Writer’s Note: Hammill is not far off in his hypothesis! Existence of 35mm prints for The Return of the King‘s extended cut are unconfirmed. However, further research revealed that the Astor Theatre in Melbourne, Australia screened a marathon of the Lord of the Rings trilogy in 35mm, featuring the extended versions of the first two films and the theatrical cut of Return, in February 2016. The same configuration was marathoned at London’s Prince Charles Theatre this past August.

Secret Movie Club flourishes every weekend on Sunset Drive. Hammill has begun a sister project, a series of symposiums on movements in film. The first, covering “Problematic Movies,” was on November 24. Here, patrons of Secret Movie Club and aspiring filmmakers ponder the ugly side of some of our favorite movies in the wake of the #MeToo movement.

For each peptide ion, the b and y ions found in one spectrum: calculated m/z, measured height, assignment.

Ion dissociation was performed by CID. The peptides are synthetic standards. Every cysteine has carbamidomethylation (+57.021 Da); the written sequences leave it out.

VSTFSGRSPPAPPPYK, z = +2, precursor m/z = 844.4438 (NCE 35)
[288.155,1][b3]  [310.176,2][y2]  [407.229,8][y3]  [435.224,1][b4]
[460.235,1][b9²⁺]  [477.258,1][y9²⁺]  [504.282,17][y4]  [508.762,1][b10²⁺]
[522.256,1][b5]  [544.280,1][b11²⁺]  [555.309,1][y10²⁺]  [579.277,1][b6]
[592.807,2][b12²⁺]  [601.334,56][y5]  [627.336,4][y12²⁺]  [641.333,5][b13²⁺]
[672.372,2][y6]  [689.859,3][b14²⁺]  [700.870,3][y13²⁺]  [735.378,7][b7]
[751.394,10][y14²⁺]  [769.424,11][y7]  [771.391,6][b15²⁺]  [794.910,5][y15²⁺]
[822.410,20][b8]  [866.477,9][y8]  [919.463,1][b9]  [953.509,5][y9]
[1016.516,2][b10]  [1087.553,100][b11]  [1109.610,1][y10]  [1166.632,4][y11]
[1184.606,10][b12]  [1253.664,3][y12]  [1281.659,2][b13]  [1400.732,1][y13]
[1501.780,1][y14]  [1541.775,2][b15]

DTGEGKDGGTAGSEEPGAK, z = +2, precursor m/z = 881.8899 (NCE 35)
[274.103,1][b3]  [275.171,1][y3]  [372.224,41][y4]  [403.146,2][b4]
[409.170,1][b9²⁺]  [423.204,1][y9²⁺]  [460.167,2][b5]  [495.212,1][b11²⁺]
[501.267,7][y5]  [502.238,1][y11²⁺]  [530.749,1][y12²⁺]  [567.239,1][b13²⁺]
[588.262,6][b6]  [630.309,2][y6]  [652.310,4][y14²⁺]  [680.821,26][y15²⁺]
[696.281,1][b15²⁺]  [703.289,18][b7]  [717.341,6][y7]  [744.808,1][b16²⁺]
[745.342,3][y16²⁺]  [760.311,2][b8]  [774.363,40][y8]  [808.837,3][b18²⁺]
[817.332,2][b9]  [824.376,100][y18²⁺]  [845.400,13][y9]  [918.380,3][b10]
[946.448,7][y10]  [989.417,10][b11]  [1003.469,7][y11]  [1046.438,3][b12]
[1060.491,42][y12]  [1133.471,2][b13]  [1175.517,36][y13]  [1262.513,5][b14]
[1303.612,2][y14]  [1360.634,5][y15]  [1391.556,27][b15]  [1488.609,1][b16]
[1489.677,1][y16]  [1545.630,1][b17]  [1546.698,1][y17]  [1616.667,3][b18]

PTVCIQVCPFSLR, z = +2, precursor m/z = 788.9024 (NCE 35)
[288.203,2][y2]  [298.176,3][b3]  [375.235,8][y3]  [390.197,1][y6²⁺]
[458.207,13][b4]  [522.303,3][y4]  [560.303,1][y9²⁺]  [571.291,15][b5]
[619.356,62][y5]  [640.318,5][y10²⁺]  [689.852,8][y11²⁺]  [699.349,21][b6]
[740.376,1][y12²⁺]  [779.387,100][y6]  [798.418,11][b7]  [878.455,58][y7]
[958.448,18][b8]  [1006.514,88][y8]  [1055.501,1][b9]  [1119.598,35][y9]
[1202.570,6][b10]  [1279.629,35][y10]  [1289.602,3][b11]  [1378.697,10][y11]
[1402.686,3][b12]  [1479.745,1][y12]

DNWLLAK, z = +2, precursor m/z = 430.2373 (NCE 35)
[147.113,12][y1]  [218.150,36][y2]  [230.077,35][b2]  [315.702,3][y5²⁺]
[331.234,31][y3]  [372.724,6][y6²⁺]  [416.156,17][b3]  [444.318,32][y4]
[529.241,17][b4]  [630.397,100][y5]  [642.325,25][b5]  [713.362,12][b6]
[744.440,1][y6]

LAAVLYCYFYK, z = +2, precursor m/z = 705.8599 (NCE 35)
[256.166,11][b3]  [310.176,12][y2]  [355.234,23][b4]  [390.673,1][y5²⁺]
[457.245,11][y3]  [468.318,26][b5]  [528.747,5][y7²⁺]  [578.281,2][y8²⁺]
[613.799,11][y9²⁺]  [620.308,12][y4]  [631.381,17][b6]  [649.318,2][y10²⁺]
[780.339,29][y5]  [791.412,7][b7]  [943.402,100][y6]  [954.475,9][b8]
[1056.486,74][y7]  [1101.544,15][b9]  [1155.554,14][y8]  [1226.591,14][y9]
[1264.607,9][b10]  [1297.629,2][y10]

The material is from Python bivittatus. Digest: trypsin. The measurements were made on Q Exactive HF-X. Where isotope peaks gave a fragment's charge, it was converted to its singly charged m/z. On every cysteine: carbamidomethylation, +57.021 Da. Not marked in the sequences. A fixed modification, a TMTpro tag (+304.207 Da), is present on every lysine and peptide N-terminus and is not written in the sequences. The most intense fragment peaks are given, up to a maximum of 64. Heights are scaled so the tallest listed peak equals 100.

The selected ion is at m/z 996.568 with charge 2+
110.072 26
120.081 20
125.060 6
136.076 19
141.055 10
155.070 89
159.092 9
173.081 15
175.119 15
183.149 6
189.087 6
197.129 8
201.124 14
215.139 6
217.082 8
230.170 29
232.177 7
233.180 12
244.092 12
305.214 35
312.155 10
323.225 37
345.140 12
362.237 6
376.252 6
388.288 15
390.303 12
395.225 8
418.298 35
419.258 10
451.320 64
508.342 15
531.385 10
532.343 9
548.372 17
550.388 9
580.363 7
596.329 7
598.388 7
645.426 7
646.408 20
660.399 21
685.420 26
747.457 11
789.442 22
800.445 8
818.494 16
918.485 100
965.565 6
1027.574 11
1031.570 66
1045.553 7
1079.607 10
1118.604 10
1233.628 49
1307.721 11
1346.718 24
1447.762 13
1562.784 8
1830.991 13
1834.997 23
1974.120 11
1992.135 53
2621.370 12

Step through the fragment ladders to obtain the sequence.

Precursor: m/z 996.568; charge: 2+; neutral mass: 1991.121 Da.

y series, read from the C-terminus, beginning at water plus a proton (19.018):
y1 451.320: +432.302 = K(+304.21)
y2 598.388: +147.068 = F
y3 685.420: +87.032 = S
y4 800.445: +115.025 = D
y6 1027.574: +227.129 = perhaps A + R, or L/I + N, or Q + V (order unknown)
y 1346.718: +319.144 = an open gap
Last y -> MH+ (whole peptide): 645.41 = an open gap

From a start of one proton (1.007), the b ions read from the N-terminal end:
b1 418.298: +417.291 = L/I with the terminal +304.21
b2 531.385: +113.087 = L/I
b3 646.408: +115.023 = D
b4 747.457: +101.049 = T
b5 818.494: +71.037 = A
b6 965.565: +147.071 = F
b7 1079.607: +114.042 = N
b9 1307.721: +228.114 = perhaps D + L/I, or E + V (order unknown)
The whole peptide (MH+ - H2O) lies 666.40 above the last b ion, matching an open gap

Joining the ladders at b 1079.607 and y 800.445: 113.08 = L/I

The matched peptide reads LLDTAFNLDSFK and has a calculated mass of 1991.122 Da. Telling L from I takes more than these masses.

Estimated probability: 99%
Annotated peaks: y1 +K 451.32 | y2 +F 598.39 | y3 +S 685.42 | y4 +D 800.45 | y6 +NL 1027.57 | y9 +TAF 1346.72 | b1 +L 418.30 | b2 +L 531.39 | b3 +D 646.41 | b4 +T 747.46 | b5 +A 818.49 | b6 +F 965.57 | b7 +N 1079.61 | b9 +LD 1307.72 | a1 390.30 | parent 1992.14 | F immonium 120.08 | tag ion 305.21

“I think it’s important if you want to do something worthwhile to not shy away from controversial topics,” Hammill said of his Conversation series. To differentiate Secret Movie Club from other rep shingles, “we want to build… about our generation of moviemakers and movielovers [sic] might move things order.”

The series picks up again on January 12 to discuss “Gender Equity in the Arts.”

secret movie
Hammill’s midnight screenings are always paired with a limited edition poster for the night’s films. Lethal Weapon‘s poster was limited to only 75 prints.

My night at the Secret Movie Club

I came here tonight to speak to Hammill, who has gotten to know me on a first-name basis, or, really, a three-name basis: Mike Drew Flynn.

Recently, Hammill, a father of a one-year-old, has made an admirable effort to attract families to his brand of film preservation. His matinees not only attract cinephiles but function as a sort of film school for kids. Today’s sellout was one thing, but it was nothing compared to the demand that his screenings of Miyazaki’s beloved animated films received.